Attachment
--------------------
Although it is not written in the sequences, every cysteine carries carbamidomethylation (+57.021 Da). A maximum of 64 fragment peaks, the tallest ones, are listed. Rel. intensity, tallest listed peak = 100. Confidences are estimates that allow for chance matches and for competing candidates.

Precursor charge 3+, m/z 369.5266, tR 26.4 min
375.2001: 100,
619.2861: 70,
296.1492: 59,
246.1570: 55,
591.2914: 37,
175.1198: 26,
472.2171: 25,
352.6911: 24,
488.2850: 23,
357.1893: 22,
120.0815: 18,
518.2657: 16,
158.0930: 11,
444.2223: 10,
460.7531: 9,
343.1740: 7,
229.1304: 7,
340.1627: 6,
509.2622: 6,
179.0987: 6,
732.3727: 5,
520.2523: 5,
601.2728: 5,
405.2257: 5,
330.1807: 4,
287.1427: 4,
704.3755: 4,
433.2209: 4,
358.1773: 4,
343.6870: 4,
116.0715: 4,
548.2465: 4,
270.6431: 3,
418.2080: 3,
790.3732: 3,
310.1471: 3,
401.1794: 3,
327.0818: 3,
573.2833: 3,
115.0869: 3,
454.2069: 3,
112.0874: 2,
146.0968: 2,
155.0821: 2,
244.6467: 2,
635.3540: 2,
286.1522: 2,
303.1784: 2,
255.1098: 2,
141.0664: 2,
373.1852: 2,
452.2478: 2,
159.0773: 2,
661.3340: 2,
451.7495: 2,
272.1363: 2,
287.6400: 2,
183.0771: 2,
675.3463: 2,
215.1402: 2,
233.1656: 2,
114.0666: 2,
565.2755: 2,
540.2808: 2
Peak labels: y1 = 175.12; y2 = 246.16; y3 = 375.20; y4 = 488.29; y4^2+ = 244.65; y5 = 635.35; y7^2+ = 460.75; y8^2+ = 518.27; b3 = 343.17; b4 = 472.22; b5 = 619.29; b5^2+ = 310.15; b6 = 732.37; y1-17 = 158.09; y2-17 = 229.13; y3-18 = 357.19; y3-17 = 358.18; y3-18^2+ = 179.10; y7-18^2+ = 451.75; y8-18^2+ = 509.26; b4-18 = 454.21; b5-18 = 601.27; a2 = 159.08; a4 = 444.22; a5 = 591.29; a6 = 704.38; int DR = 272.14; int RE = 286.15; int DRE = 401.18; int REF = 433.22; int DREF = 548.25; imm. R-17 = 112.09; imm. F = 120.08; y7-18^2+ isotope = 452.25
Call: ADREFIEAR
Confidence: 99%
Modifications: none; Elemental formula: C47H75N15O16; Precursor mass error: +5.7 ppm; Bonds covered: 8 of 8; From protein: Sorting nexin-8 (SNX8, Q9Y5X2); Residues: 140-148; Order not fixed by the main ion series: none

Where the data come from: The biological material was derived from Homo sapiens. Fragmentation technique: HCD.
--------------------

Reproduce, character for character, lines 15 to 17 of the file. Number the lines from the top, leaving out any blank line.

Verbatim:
158.0930: 11,
444.2223: 10,
460.7531: 9,